Civil Rights Coalition Files Lawsuit to Halt Implementation of Presidential Proclamation’s Health Care Ban

Today, litigators from the Justice Action Center (JAC), the American Immigration Lawyers Association (AILA), and the Innovation Law Lab, with Sidley Austin LLP providing pro bono assistance, filed suit in the United States District Court for the District of Oregon to halt implementation of the administration’s health care ban for immigrants, announced via presidential proclamation on October 4, 2019. 

The case, Doe vs. Trump seeks to stop the federal government from implementing a policy that would add another brick to President Trump’s invisible wall separating immigrants from their family members. If implemented, the proclamation would have unprecedented scope and impact — inflicting irreparable harm on hundreds of thousands of people, including U.S. citizens and lawful permanent residents. The health care ban would permanently separate families and force employers to lose essential employees. Moreover, the proclamation is unconstitutional and violates separation of powers, unilaterally rewriting U.S immigration laws and violating Congress’s expressed intent to provide affordable health care coverage to legal immigrants and citizens regardless of financial status. 

The complaint highlights the grievous damage the proclamation’s requirement would cause to plaintiffs, which includes the Portland, Oregon-based organizational plaintiff Latino Network, as well as several individual plaintiffs:

“At Latino Network we know that when families are united, they have better support to thrive, accomplish their dreams, and ultimately contribute to American society,” says Carmen Rubio, Executive Director of Latino Network, which is a plaintiff in the case. “The Trump administration has shattered dream after dream that our community has held for the betterment of our lives, and the lives of our loved ones. This health care ban is one more cruel attack that will further separate families and paralyze progress in our community.”

One individual plaintiff, a U.S. citizen, can no longer work due to a disability. His wife, a Mexican citizen, is seeking to gain legal status in the U.S., so that she can work and help support the family, including her husband and his 14-year-old son. Due to the significant medical issues facing him and his son, he does not know what he would do if his wife is denied her visa. She has been granted a waiver of unlawful status, but has to leave to attend her consular interview in Mexico—scheduled for November 6—and the family is extremely concerned about what may happen to them if she leaves for her interview and is denied (and potentially unable to return) due to the proclamation.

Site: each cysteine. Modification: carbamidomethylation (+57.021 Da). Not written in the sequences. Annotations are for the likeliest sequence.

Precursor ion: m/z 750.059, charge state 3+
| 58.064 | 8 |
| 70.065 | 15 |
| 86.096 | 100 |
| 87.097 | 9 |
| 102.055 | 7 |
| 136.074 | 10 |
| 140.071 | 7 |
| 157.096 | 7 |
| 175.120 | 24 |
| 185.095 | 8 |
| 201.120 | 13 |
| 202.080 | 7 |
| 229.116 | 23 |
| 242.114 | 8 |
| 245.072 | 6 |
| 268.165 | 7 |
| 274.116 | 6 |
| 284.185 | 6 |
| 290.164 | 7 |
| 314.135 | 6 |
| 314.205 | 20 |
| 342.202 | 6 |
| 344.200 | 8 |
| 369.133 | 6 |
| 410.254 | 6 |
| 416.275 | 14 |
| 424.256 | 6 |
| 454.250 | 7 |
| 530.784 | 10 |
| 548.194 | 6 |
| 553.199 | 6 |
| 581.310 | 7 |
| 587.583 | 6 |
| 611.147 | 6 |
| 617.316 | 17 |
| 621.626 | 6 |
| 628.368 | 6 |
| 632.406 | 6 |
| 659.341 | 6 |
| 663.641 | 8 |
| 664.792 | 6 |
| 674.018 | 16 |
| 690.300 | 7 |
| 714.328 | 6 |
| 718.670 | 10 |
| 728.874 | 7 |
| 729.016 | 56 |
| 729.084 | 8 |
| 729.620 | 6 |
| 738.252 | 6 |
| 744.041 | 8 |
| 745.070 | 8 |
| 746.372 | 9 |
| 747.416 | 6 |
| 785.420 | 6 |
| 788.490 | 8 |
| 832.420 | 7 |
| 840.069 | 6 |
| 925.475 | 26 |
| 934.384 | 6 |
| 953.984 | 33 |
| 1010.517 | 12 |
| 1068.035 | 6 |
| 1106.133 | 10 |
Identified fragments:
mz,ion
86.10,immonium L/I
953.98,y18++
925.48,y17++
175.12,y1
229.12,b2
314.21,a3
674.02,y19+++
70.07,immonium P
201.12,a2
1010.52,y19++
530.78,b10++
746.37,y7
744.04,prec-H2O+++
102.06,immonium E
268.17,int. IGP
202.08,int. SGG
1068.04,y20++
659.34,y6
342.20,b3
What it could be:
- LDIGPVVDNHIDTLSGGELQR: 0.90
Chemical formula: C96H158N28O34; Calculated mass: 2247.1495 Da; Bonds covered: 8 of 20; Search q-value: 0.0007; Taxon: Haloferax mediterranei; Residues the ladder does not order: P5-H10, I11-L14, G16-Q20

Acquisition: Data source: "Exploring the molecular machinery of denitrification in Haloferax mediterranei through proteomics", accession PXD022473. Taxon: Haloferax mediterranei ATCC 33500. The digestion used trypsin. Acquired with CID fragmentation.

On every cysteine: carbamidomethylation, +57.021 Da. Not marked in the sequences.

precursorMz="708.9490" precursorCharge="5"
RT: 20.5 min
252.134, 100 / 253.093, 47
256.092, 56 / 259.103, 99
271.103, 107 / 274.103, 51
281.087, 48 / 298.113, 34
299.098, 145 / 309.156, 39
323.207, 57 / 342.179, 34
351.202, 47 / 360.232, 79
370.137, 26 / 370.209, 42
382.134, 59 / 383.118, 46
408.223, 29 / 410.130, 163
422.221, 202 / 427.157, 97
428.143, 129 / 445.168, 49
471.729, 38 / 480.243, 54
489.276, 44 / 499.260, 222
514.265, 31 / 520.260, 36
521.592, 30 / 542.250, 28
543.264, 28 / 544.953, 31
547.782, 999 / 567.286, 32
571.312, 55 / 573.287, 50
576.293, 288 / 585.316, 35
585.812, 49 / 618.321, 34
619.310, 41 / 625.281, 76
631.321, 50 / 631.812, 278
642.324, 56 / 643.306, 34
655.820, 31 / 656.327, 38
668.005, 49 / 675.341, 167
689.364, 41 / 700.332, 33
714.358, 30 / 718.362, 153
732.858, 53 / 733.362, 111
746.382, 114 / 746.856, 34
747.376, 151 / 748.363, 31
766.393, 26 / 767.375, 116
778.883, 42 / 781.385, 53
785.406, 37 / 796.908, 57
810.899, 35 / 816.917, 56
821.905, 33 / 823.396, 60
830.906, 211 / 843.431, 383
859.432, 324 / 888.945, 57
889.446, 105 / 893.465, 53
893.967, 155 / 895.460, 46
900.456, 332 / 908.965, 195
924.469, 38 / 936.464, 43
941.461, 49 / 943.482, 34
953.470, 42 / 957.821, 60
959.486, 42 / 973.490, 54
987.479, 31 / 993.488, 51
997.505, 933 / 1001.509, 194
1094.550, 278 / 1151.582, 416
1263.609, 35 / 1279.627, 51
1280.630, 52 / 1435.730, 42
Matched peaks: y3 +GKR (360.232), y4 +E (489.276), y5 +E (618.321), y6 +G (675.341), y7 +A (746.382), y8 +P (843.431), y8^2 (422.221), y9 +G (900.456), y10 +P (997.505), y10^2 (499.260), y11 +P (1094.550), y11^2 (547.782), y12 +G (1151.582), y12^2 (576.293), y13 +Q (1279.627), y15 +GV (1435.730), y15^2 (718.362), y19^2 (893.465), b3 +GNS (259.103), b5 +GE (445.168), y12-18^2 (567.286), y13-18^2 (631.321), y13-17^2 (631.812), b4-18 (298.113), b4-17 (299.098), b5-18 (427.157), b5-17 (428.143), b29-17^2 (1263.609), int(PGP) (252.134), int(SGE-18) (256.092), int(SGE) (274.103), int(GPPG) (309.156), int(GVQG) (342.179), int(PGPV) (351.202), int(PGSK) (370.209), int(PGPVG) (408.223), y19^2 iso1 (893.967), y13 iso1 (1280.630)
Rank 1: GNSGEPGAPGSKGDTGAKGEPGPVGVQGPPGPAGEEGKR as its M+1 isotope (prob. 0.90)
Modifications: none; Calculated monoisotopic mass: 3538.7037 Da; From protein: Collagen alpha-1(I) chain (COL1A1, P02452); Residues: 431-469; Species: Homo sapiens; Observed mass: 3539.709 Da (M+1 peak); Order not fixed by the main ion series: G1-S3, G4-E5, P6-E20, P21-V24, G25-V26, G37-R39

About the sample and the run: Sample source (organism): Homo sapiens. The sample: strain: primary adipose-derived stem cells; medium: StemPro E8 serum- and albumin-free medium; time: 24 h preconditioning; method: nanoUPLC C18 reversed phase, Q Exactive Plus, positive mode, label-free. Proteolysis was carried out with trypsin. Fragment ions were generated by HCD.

Another citizen could potentially enroll his wife under his employer’s plan, but the health care ban makes this impossible because of timing: The proclamation requires proof that someone can get insurance within 30 days, but social security numbers and green cards are typically not mailed quickly enough to arrive within 30 days after admission to the U.S. is granted. This plaintiff says that when he first learned about the health care ban, he felt tremendous anxiety and despair, “Since Trump has been president, with all the laws and the hatred he has against immigrants, I personally feel violated. I truly wish and hope that something will change his mind on how his actions are affecting families of immigrants, U.S. citizens married to immigrants, and all of the children involved.”  

Another individual plaintiff, a single mother of two children and a victim of domestic abuse who became a naturalized U.S. citizen in 2018, has faced many obstacles in the United States. She misses her parents in Nicaragua and applied for visas for them; the petitions were approved. They were waiting for their interviews to be scheduled at the consulate when they heard news of the October 4 proclamation. According to the complaint, “She cannot explain the feeling of going through so many awful moments in her life and finally obtaining some hope of a light at the end of the tunnel by the possibility of reuniting with her family, only to have that hope ripped away from her by the Proclamation.” She has looked for health insurance for them that she could afford, but has not been successful and does not believe such insurance is affordable.

Karen Tumlin, Founder and Director of the Justice Action Center (JAC), co-counsel to the case, and a new organization fighting for immigrant justice, says, “President Trump is taking a wrecking ball to both our legal immigration system AND our public health principles. The health care ban could impact up to two-thirds of legal immigrants to this country, people who have already cleared the federal requirements for getting green cards to enter. It also undermines the value of having health care system in which all people can get the care they need at an affordable price.”

Jesse Bless, Director of Federal Litigation for the American Immigration Lawyers Association (AILA) notes, “It is terrifying for U.S. citizens to think that they may never be able to reunite in person with their loved ones because of this proclamation. The proclamation represents the latest attempt to separate families and undermine due process solely on the basis of cultural and national origin-based bias. It’s as un-American as the public charge rule.”

“When viewed next to this administration’s parallel efforts, it is clear that we are witnessing an attempt to achieve a mass expulsion and exclusion of immigrants of color,” stated Stephen Manning, Executive Director of Innovation Law Lab. “This rule is blatantly unlawful, cruel towards families, and jeopardizes our collective prosperity.” 


Tasha Moro
Justice Action Center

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